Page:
George H.W. Bush was the Last of the Postwar Republicans
by Benjamin Studebaker
In the days following the death of former President George H.W. Bush, there have been a lot of obituaries with different takes on his legacy. The left has tended to criticise his Cold War foreign policy interventions and relationship with the CIA and its activities. The right has praised his handling of the Gulf War and the breakup of the Soviet Union. Both these kinds of takes have focused on Bush’s foreign policy legacy. I want to focus on a different part of the story–Bush’s position in domestic politics as the last Republican president in the postwar tradition of Dwight Eisenhower.
One of the underrated achievements of Franklin Roosevelt was the realignment of the Republican party for half a century. In the 30s, 40s, 50s, 60s, and 70s, the Republican Party was forced to concede the necessity of having a federal state that took an interest in promoting full employment, in protecting the environment, and in promoting social progress. There’s a reason political scientists sometimes call this era the “postwar consensus”–on most of the major issues of this period, there was relatively little difference between Truman and Dewey, Eisenhower and Stephenson, or Kennedy and Nixon. The Democrats were more creative with domestic policy than the Republicans and placed a bit stronger priority on full employment than on whipping inflation. The Republicans were considered to be a bit more hawkish–though ultimately, it was Eisenhower who ended the Korean War and Nixon who ended Vietnam. But in this period, the parties were more similar to each other than they were different, and consequently it was often possible for presidents to work with congresses controlled by the opposing party. Eisenhower and Nixon never controlled the House (with a brief 2 year exception in the mid-50s) and all their domestic legislative successes came with Democratic cooperation. Ike goes down in history as the guy who built the interstate highways–Nixon goes down in history as the guy who founded the Environmental Protection Agency.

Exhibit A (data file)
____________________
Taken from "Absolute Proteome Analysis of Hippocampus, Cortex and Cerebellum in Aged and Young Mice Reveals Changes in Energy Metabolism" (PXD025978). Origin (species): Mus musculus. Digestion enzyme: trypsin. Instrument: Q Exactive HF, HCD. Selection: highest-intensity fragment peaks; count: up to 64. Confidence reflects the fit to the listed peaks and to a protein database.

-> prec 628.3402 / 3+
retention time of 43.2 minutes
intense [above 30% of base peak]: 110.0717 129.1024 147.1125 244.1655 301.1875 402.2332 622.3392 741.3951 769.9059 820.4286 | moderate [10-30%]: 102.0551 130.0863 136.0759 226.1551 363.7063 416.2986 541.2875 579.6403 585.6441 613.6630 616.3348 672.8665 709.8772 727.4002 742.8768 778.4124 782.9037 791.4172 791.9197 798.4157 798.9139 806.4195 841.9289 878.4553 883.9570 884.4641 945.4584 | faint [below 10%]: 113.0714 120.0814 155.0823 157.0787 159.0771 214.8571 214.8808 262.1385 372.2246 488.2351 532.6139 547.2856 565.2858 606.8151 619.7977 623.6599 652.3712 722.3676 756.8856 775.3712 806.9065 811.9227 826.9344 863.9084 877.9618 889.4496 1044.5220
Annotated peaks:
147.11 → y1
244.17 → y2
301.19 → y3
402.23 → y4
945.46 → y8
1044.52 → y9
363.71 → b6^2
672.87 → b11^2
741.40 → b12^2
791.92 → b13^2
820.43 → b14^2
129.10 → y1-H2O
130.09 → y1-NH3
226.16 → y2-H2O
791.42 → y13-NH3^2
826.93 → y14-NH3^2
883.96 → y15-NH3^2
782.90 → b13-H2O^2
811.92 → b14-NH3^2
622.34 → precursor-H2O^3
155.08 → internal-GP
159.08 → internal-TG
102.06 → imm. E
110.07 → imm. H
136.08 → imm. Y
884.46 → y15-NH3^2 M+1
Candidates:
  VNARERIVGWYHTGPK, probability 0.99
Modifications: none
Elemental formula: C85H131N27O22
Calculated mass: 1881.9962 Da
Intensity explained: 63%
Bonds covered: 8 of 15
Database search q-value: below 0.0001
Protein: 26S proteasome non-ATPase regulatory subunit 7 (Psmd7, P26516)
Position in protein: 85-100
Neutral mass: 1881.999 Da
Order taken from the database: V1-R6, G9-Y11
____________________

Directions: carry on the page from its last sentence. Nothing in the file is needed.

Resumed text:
These Republicans were brutal in their execution of the Cold War abroad, but by contemporary standards they were teddy bears at home. Despite his rhetoric, Nixon did a lot of work desegregating our schools. Despite his military history, Eisenhower gave a speech denouncing the military industrial complex.
In 1968, Ronald Reagan ran for president. He came first in primary voting. But he came third at the convention. Why? Because postwar Republicans thought Reagan was a moron. Nixon, in particular, hated the guy:
Reagan is not one that wears well. On a personal basis, Rockefeller is a pretty nice guy, Reagan on a personal basis, is terrible. He just isn’t pleasant to be around. He’s just an uncomfortable man to be around…strange.
Really, just couldn’t stand him:
It shows you how a man [Reagan] of limited mental capacity simply doesn’t know what the Christ is going on in the foreign area.
Reagan was defeated by Ford in the 1976 primaries too. And all the while, do you know who Nixon and Ford were promoting? George H.W. Bush. Nixon picked him as ambassador the UN. Nixon made Bush RNC chairman. Ford made him liason to China. Ford made him CIA director. Bush was a Nixon/Ford guy. He was first elected to congress in 1966, during the thick of the postwar years. Bush believed in all the postwar stuff. And when he ran for president in 1980, he intended to run the country the way his former bosses did.